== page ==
In the previous post (https://statcompute.wordpress.com/2018/01/28/modeling-lgd-with-proportional-odds-model), I’ve shown how to estimate a standard Cumulative model with the ::clm function and its use case in credit risk . To better a better illustration of the underlying logic, an example is also provided below, showing how to estimate a Cumulative Logit model by specifying the log likelihood function.

pkgs 

Instead of modeling the cumulative probability of each ordered category such that Log(Prob

In an Adjacent-Categories Logit model, the functional form can be expressed as Log(Prob = Y_i / Prob = Y_j) = Alpha_i – XB with j = i + 1. The corresponding log likelihood function is given in the code snippet below.

### DEFINE LOGLIKELIHOOD FUNCTION OF ADJACENT-CATEGORIES LOGIT MODEL ###
# BELOW IS THE SIMPLER EQUIVALENT:
# vglm(sapply(c("L", "M", "H"), function(x) df$lgd_cat == x) ~ LTV, data = df, family = acat(parallel = T, reverse = T))

ll02 

If we take the probability (Prob = Y_i) from the Adjacent-Categories Logit and the probability (Prob > Y_i) from the Cumulative Logit, then we can have the functional form of a Continuation-Ratio Logit model, expressed as Log(Prob = Y_i / Prob > Y_i) = Alpha_i – XB. The log likelihood function is also provided.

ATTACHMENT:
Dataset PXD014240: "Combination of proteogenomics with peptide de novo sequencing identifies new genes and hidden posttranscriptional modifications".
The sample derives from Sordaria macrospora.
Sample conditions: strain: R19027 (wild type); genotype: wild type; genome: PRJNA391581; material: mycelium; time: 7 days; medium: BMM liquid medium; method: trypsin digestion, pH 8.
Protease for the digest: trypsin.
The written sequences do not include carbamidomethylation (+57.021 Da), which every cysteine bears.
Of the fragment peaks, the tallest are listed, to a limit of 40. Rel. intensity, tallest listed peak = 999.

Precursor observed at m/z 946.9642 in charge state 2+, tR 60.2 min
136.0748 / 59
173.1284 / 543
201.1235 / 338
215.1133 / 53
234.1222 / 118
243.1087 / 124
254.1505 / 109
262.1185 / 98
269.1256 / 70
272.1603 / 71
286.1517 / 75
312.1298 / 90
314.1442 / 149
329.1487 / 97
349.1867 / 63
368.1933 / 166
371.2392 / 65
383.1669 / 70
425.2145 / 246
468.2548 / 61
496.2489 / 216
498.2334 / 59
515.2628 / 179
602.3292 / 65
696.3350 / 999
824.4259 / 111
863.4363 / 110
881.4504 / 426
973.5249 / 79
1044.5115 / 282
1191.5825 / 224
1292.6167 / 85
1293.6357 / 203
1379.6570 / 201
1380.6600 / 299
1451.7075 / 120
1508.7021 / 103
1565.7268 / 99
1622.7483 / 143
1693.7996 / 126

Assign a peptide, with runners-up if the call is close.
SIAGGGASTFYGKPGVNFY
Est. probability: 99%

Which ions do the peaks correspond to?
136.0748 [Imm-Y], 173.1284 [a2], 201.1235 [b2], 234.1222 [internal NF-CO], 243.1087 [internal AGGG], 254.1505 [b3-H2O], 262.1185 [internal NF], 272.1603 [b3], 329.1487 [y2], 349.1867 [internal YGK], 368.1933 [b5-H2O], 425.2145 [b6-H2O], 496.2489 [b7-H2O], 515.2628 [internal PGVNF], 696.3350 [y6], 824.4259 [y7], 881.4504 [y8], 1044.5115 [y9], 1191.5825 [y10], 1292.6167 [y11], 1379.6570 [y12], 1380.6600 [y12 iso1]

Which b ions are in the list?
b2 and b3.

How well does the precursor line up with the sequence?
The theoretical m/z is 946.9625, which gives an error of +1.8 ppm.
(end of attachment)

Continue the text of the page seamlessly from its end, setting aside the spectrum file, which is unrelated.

ll03 

After specifying log likelihood functions for aforementioned models, we can use the maxLik::maxLik() function to calculate parameter estimates. It is also shown that, in this particular example, the Cumulative Logit is slightly better than the other alternatives in terms of AIC.

# start = c(a1 = 0.1, a2 = 0.2, b1 = 1.0)
# lapply(list(ll01, ll02, ll03), (function(x) summary(maxLik(x, start = start))))

[[1]]
--------------------------------------------
Estimates:
   Estimate Std. error t value  Pr(t)    
a1  0.38134    0.08578   4.446 8.76e-06 ***
a2  4.50145    0.14251  31.587  

		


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